It’s not unusual for situations that happen in the school to also involve police interaction. Sometimes student misconduct may violate both school policies and criminal law, and in those cases, it’s not unusual for the police to ask the school not to investigate, for fear that the school’s efforts will somehow sabotage the criminal case.
That very scenario led to accusations that the school was deliberately indifferent to student safety. The background was a sexual assault of a girl by two boys. Parents of the girl sued the school and three administrators alleging violations of Title IX and Section 1983. But the court held that the district was not deliberately indifferent even though it did delay investigating the matter until the police completed their investigation.
The court noted that “under the circumstances it was not unreasonable for the District to respect the police’s instructions to delay its investigation.” The delay was for about two weeks, and during that time the school took interim measures designed to keep the students apart. It’s interesting to note that the school was sued by one of the boys involved in the incident as well. He claimed that the way the district handled the matter violated Title IX and due process.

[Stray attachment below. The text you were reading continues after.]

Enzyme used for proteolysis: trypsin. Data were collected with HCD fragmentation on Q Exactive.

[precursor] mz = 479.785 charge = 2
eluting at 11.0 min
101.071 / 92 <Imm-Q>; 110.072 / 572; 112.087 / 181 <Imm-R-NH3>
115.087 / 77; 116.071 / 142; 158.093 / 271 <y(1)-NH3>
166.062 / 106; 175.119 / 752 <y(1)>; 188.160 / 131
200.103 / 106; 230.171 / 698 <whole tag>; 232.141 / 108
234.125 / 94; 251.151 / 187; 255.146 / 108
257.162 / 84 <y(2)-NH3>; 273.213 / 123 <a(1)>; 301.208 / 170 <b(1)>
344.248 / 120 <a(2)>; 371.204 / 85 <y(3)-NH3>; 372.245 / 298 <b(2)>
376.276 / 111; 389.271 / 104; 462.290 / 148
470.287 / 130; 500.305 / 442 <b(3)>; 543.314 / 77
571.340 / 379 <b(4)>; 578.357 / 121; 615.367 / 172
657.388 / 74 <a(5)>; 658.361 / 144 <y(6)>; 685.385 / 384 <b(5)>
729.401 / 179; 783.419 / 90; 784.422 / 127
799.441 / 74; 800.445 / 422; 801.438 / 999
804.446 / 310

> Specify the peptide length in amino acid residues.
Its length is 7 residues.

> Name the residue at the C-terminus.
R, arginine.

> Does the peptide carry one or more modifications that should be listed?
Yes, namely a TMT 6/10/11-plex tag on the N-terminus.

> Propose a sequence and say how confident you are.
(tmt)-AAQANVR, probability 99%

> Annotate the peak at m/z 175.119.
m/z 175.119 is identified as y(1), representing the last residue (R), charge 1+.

It's Roe v. Lincoln-Sudbury Regional School District, decided by the federal court for Massachusetts. We came across it on Special Ed Connection at 78 IDELR 156.
DAWG BONE: CHECK YOUR LOCAL POLICY ABOUT THIS. BETTER YET, FOLLOW IT.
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Tomorrow: when is a “fact” “conclusory”?